PRS have recently released a new licensing model for small-scale concerts broadcast online via live-streaming. The new license will collect royalties to pay artists for shows based on the revenue they generate (if any).
Already, the move is causing quite a stir online, with the new tariffs coming “out of the blue”, making it difficult for businesses to use online streaming during a period where they have little to no revenue coming in. A lot of music venues have been doing live streaming either as a fund-raising process or to keep interaction alive with their followers. It has also been a great tool for artists to showcase new songs or albums.
How much does it cost?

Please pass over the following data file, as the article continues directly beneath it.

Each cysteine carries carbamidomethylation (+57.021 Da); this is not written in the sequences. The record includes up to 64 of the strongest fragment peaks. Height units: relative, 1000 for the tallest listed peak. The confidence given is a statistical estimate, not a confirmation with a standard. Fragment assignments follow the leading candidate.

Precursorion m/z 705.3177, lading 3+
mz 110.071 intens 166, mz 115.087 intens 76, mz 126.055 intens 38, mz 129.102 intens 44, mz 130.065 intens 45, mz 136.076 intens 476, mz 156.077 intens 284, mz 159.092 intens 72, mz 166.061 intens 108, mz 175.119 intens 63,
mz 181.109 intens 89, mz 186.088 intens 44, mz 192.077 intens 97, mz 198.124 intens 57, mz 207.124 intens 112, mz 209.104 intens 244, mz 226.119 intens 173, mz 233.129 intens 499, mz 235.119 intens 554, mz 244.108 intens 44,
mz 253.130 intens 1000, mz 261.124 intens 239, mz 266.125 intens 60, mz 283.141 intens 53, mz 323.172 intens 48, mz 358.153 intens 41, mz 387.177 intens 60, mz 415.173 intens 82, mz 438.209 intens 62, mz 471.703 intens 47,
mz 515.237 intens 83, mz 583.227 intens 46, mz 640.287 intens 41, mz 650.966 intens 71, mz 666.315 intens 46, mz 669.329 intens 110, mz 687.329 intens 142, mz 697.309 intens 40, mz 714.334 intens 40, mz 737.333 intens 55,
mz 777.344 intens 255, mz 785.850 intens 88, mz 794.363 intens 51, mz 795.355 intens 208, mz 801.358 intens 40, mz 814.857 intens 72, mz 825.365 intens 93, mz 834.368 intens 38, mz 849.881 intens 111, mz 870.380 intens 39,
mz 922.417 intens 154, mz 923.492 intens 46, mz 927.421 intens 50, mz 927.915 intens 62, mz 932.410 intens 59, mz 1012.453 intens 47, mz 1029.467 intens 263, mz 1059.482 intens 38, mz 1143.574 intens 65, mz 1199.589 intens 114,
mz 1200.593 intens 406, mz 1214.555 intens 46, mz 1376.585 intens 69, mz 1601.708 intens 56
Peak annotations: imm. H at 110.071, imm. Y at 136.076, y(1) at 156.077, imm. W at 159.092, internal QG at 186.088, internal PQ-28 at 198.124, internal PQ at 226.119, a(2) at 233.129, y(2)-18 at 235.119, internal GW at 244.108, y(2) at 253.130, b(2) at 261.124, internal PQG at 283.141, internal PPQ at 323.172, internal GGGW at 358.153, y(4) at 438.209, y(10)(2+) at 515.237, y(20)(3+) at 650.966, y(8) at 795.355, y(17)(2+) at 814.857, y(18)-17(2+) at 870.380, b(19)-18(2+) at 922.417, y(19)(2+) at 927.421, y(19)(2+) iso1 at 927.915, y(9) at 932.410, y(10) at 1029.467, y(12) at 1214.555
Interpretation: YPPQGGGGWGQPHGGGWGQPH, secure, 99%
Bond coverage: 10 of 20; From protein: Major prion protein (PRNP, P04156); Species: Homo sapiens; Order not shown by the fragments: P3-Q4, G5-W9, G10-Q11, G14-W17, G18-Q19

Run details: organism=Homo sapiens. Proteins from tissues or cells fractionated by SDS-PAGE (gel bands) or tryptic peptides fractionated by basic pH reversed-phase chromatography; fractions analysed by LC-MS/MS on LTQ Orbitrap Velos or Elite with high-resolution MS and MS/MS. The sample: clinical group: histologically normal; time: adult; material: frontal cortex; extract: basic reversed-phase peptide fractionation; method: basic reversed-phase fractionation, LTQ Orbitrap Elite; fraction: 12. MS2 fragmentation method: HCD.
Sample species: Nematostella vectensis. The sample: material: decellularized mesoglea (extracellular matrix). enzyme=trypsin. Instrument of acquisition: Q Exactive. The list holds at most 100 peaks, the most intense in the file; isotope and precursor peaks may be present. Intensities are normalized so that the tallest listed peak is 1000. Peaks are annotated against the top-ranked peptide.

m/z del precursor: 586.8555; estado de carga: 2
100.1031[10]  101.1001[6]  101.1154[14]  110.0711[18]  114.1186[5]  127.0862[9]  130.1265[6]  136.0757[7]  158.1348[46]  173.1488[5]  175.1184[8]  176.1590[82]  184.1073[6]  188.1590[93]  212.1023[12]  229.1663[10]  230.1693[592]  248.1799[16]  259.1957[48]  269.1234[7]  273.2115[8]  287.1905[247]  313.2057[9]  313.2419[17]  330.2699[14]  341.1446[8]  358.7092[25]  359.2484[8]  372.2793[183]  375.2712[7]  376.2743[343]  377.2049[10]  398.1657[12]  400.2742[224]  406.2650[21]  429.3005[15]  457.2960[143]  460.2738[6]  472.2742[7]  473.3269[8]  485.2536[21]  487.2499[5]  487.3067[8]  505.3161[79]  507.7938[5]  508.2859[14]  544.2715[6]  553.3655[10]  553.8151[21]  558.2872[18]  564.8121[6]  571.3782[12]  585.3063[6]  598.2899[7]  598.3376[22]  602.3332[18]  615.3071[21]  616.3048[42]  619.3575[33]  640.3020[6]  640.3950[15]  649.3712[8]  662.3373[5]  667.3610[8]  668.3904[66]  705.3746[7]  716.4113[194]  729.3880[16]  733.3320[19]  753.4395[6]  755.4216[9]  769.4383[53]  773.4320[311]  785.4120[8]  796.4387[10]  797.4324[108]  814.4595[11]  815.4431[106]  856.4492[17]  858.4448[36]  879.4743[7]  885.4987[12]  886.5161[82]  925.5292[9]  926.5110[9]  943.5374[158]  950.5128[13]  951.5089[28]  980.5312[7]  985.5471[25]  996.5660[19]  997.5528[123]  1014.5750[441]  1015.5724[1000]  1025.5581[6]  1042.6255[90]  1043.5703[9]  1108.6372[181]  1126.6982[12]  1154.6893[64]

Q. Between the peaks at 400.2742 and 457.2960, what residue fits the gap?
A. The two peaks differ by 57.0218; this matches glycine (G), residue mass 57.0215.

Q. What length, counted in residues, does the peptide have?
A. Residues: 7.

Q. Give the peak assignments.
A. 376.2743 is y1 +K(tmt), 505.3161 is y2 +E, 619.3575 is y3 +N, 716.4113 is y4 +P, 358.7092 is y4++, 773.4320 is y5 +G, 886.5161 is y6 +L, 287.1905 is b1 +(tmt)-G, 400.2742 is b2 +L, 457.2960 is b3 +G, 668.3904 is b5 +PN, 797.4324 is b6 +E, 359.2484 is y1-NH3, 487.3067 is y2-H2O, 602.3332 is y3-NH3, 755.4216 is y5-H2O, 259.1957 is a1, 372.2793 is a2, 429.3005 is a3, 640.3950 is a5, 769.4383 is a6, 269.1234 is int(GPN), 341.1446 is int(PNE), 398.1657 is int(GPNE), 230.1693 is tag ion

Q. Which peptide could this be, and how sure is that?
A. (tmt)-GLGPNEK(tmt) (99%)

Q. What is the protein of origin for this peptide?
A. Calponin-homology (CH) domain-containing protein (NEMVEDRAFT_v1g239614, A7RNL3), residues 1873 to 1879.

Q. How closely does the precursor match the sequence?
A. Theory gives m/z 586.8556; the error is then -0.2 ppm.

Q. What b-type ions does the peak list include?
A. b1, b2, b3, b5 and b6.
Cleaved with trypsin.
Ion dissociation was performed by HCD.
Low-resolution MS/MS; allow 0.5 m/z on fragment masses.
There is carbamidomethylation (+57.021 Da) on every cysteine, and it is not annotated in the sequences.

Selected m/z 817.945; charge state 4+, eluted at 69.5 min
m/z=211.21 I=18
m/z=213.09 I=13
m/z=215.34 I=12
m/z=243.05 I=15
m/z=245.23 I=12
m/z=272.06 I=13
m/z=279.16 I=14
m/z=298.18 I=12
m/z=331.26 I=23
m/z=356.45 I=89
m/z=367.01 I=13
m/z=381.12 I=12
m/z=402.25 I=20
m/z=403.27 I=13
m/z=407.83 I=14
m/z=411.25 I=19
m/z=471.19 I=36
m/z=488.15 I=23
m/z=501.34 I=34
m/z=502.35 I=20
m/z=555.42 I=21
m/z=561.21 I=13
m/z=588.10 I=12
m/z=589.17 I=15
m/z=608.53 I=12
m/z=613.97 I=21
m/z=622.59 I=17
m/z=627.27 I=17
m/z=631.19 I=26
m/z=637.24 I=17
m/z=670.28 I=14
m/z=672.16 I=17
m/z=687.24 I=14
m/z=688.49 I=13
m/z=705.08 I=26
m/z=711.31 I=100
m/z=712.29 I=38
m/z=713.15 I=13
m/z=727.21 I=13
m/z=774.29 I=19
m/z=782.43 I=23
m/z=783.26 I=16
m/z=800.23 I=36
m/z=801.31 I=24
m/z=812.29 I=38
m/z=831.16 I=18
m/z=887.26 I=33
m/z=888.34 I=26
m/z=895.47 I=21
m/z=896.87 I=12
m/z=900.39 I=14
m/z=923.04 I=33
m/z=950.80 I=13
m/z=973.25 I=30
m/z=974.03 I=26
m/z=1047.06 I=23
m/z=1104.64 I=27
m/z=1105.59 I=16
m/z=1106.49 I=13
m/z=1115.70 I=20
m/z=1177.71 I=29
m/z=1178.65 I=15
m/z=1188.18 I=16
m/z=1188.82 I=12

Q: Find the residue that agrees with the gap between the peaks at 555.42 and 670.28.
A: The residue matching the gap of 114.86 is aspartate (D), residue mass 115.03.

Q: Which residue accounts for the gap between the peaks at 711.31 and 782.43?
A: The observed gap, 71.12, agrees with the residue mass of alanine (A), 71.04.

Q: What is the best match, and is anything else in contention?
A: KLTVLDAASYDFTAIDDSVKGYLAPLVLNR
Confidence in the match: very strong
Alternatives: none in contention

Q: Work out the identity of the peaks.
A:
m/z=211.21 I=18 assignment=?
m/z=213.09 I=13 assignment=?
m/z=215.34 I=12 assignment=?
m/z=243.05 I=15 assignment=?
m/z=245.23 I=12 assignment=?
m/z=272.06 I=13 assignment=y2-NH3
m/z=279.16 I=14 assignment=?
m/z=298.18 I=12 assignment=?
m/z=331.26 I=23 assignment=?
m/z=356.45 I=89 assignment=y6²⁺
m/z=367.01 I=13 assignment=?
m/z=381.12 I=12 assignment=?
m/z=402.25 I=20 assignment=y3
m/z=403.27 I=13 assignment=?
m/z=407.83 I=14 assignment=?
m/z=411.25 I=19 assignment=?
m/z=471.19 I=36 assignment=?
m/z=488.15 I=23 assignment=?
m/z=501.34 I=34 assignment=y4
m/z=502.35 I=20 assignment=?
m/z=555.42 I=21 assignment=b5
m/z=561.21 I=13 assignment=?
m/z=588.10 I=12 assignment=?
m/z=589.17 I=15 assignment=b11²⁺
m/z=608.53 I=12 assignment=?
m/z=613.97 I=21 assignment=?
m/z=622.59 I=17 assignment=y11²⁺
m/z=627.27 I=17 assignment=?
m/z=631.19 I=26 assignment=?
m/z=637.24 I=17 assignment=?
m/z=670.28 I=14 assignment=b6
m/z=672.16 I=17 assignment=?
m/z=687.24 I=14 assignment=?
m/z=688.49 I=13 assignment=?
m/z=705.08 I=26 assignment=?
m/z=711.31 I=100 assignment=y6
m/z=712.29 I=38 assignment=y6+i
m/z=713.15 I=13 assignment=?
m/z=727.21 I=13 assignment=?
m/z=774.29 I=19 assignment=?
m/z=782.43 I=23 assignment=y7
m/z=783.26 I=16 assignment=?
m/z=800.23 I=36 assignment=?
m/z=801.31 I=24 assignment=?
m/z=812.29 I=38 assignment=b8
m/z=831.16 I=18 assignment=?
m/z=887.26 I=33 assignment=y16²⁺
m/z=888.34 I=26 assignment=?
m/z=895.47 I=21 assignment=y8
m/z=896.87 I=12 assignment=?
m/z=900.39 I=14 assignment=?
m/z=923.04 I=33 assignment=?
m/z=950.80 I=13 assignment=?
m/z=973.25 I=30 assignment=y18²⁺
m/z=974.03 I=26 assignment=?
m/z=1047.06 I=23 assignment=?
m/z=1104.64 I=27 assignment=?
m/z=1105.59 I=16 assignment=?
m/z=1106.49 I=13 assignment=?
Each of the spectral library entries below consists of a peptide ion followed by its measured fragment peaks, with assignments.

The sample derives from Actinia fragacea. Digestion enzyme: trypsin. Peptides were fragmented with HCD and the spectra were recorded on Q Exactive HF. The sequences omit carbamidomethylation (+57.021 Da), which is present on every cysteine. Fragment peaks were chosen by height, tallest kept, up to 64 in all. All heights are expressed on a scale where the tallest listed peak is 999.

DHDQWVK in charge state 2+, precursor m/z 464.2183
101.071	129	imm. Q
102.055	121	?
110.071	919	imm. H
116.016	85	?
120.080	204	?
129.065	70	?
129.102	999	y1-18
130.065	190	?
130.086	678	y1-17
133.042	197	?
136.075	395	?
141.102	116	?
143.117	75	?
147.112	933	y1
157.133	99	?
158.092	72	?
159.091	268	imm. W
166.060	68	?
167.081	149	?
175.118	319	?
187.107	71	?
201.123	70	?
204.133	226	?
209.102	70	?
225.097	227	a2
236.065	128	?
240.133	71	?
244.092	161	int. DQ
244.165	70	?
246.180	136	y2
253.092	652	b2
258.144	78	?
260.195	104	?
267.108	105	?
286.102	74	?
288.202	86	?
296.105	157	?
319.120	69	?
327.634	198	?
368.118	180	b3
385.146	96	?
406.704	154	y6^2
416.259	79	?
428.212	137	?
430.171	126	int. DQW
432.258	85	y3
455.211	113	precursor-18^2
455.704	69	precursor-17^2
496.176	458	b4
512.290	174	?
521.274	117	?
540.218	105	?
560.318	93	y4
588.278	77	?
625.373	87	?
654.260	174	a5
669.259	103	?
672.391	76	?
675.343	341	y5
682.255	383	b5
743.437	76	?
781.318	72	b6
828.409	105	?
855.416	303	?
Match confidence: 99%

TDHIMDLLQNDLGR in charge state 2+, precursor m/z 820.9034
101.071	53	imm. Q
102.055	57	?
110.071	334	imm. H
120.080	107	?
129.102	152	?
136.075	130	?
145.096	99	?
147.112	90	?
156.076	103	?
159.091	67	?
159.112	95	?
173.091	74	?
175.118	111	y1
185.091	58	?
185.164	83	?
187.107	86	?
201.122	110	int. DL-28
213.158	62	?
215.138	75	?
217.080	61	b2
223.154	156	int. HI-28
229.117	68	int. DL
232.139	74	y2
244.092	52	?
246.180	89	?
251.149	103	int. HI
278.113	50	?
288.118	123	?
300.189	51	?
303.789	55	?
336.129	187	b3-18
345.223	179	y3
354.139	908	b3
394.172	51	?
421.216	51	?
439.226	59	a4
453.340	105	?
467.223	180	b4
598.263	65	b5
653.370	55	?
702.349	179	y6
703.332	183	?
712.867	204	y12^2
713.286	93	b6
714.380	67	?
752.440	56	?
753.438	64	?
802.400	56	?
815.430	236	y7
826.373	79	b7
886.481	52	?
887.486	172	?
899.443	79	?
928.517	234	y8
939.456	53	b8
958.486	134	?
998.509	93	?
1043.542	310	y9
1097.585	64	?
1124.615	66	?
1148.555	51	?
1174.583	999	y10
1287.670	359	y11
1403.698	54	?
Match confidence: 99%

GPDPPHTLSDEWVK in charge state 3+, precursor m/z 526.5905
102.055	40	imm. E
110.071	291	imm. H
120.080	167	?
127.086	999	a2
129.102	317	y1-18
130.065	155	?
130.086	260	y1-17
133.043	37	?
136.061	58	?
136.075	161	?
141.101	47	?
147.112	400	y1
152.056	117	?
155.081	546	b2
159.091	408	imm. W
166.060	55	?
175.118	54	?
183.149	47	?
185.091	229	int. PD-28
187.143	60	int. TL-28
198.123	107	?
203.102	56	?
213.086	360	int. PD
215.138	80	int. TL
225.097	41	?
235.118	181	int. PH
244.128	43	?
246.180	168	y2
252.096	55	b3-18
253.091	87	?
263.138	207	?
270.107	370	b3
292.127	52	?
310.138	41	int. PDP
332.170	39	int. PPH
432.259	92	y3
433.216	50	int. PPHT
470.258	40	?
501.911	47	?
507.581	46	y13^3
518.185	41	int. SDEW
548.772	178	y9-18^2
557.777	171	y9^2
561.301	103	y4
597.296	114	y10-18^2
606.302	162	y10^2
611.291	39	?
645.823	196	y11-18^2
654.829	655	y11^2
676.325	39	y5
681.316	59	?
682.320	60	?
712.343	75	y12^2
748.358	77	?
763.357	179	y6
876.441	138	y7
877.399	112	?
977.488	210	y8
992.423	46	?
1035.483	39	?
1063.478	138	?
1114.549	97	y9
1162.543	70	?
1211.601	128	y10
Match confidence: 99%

The cost depends on the amount of revenue the stream generates, but a breakdown can be seen below:
- Less than £250 revenue – £22.50
- £251 – £500 revenue – £45
- £501 or more – Contact PRS for more info
A little confusing
The license seems to be a bit confusing, as a large number of on-line streams are broadcast from a venue by the artists who composed the songs, so collecting royalties on top of a stream (which in a lot of cases makes no revenue, or less than the minimum license fee) seems a bit backwards and will make streaming live events impossible for many.
Where this license DOES make sense, is people streaming, for example, live DJ sets where the they hold no rights to the music they are using. This would then pass the royalties back to the owners of the songs used as part of the DJ set.
As time goes on we are sure the details of where this license comes into play will become more clear, but for now, a lot of venues are pulling the plug on live-streaming as the license makes it unviable.
For more information about the license and for a breakdown of the costs, please visit the following URLS: